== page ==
Communities often worry that opening bars and liquor stores may lead to more widespread drinking problems, but new research suggests that disorganization and poverty in a neighborhood play bigger roles in local drinking levels than the availability of alcohol. The researchers hope these findings, published in the Journal of Urban Health, may lead to more informed intervention methods to help prevent alcohol abuse.

Results revealed that people who lived in neighborhoods that were characterized by high poverty and disorganization drank about twice as much in a week as those living in other types of neighborhoods. In addition, binge drinking was about four times more common in neighborhoods with high poverty and high disorganization. On the other hand, neighborhoods that were characterized by greater availability of alcohol, such as those with more bars and liquor stores, did not show an increase in alcohol use. Together, these results suggest that poverty, not alcohol availability, may put people at greater risk for drinking problems.

While past research has already found links between poverty and alcohol use, this study is the first to suggest that the actual state of a community, such as crime or graffiti, could be a factor in alcohol misuse. This could mean that simple neighborhood maintenance programs could have wide-reaching benefits, and may even improve the health of those who live there, researchers said.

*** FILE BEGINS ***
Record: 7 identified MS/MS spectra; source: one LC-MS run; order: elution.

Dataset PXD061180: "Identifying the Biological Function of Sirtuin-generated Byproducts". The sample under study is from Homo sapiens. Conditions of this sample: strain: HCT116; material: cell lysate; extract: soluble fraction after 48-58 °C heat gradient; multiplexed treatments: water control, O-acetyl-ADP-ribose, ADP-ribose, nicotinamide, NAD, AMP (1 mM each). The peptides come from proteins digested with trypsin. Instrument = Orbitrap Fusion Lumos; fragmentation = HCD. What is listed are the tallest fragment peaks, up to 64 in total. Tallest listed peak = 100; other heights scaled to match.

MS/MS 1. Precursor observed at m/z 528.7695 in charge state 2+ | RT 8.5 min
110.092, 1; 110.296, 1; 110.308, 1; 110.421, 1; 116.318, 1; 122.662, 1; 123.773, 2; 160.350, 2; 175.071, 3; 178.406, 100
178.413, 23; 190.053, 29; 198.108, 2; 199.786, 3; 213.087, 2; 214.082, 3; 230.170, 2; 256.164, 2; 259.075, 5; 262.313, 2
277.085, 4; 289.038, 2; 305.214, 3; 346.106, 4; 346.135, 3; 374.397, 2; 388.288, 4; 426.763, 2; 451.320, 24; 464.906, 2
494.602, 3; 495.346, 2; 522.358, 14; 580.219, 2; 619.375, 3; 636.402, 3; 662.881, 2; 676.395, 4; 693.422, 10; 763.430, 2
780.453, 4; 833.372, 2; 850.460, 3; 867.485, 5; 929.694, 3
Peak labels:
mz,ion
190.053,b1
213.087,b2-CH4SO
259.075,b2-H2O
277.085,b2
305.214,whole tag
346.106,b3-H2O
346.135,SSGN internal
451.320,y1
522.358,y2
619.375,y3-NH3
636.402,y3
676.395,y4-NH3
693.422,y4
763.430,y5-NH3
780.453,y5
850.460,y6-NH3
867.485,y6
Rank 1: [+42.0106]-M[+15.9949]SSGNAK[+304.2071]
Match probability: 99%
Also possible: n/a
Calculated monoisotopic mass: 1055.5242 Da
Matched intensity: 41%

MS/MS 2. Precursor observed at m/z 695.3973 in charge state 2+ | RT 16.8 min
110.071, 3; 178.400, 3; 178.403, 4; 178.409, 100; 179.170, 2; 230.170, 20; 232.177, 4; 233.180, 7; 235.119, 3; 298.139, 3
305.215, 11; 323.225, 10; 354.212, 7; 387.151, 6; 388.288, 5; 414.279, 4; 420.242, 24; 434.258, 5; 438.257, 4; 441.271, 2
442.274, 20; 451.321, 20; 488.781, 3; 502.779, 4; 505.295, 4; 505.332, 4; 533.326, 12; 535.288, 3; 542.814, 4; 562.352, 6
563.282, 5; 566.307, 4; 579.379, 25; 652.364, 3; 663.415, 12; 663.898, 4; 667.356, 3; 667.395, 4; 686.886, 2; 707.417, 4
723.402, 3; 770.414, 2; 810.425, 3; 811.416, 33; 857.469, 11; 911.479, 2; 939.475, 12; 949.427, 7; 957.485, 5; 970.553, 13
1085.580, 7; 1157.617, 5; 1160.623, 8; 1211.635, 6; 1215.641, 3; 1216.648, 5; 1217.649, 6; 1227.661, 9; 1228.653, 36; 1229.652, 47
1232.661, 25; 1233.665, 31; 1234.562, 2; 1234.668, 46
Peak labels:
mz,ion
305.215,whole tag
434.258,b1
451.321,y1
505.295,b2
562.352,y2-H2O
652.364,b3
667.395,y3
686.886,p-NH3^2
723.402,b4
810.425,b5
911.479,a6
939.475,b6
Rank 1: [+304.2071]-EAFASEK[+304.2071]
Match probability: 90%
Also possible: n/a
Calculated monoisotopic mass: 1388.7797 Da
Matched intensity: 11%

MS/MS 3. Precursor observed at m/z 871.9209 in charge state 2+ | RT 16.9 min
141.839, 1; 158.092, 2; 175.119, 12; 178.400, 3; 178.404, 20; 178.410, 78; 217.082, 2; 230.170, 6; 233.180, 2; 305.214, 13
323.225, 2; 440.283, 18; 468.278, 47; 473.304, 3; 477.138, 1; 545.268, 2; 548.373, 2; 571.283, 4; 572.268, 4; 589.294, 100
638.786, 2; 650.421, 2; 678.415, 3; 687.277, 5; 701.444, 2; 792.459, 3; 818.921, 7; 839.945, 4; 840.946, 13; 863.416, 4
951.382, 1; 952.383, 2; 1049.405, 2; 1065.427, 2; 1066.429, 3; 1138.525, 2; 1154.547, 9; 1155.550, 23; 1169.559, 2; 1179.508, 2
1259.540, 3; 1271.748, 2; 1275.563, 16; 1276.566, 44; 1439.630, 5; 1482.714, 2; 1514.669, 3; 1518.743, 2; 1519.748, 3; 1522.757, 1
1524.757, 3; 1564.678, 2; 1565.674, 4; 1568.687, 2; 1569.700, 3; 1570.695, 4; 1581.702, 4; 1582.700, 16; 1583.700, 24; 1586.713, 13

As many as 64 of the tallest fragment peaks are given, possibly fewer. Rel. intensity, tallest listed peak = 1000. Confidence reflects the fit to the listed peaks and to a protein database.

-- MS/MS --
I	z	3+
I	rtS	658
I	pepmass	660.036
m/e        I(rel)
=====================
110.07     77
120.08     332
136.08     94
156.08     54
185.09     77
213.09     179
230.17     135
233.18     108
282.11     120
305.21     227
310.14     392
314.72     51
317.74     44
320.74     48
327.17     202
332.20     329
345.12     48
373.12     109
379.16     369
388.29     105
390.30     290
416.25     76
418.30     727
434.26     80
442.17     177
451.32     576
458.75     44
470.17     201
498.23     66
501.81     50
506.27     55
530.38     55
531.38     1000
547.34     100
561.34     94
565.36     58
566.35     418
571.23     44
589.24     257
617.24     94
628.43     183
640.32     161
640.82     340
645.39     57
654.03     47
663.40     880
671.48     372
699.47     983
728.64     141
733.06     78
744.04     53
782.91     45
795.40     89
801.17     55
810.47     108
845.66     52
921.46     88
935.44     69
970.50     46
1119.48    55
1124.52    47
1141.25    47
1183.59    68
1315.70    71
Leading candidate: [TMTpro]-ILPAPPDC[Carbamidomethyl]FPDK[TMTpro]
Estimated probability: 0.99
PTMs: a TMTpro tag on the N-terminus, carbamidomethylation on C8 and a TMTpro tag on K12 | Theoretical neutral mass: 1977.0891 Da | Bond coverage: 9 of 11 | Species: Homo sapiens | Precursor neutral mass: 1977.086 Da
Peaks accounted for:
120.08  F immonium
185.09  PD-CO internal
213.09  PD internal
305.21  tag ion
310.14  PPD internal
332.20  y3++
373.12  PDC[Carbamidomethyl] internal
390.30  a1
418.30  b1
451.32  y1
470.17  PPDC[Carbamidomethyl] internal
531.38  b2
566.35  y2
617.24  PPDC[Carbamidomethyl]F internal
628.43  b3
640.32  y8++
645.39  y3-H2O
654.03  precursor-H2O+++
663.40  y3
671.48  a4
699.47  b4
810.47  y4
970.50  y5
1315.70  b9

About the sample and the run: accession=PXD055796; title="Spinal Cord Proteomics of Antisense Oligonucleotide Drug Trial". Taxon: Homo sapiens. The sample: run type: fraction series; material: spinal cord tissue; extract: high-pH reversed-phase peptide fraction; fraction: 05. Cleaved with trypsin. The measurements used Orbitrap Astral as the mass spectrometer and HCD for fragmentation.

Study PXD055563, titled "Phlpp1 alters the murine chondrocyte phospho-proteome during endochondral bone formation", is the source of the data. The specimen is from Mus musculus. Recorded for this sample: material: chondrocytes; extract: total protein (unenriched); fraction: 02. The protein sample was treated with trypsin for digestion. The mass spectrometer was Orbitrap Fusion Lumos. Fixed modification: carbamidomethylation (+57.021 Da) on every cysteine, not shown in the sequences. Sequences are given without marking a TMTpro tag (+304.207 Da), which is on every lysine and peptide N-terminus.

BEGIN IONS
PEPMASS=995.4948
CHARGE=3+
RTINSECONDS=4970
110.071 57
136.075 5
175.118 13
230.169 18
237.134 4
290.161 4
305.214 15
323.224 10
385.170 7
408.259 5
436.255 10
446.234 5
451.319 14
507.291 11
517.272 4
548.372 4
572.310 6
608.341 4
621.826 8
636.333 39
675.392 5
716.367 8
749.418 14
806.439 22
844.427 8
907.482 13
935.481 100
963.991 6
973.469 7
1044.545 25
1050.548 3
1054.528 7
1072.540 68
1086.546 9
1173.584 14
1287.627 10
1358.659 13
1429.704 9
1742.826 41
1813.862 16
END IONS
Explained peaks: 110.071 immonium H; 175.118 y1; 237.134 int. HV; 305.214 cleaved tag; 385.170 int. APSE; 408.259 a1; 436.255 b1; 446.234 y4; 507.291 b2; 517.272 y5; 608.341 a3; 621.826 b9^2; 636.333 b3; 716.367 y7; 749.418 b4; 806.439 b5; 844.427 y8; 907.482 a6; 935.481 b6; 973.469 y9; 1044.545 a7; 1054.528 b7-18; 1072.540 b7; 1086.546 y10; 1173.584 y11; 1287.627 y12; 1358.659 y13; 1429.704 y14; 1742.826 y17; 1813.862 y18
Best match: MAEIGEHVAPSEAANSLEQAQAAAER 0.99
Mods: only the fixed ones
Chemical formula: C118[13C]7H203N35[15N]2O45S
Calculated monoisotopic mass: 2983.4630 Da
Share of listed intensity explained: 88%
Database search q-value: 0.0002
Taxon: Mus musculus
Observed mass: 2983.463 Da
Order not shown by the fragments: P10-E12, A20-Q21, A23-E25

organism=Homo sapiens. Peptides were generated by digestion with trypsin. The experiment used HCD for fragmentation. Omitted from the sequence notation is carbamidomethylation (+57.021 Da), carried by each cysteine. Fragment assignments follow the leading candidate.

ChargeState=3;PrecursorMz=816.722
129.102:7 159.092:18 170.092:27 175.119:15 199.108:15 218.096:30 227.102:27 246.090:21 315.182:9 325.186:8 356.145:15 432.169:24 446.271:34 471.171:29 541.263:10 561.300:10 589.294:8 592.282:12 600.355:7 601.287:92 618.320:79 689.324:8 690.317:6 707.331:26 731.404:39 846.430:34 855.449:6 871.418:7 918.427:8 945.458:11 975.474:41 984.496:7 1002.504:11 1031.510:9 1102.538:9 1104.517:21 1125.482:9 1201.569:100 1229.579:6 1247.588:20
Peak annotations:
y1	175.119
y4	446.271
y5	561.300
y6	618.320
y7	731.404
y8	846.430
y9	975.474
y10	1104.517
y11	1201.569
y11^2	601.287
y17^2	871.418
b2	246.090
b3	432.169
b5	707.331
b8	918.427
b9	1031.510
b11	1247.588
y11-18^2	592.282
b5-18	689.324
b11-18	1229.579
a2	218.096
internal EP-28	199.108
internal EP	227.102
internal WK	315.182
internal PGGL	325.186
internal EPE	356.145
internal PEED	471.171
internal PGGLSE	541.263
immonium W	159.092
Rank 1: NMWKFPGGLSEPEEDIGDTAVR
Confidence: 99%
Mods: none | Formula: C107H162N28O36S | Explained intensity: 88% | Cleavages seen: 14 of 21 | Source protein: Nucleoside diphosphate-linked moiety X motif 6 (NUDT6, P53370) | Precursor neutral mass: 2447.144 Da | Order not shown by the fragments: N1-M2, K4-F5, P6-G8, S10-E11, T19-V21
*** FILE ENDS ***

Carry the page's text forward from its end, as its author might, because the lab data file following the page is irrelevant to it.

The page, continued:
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"Is there something about the neighborhood itself that can lead to problems?” said Isaac Rhew, a researcher involved in the study, in a recent statement. “As we learn more about those neighborhood factors that are relevant, then this might point to population-level strategies to modify or improve the environments where people live.”

For the study, researchers from the University of Washington interviewed more than 500 adults who were part of the ongoing research project Social Development Research Groups at the university. These adults first took part in the project when they were fifth graders in Seattle elementary schools, and now lived throughout the Seattle area. A total of 48 percent of those included in the study were women, and 60 percent were people of color. Participants answered a series of questions about their alcohol consumption and their perceptions of their neighborhood, and the researchers classified their neighborhood according to poverty level, alcohol availability, and overall neighborhood disorganization, which was described as crime, drug selling, and the presence of graffiti.

"On its face, the connection between poverty and disorganization and alcohol use may not be all that surprising, but when you find that this connection may be even more important than the location of bars and liquor stores, then it's those characteristics of a neighborhood that we want to pay attention to," said study co-author Rick Kosterman in a statement.

The study didn't show a link between bars and liquor stores and increased drinking, but that doesn't mean more of these establishments are a good thing for the neighborhood. According to the study, other social problems, such as crime and drinking and driving, tended to be focused around where liquor is sold.

Source: Rhew IC, Kosterman R, Lee JO. Neighborhood Typologies Associated with Alcohol Use among Adults in Their 30s: a Finite Mixture Modeling Approach. Journal of Urban Health. 2017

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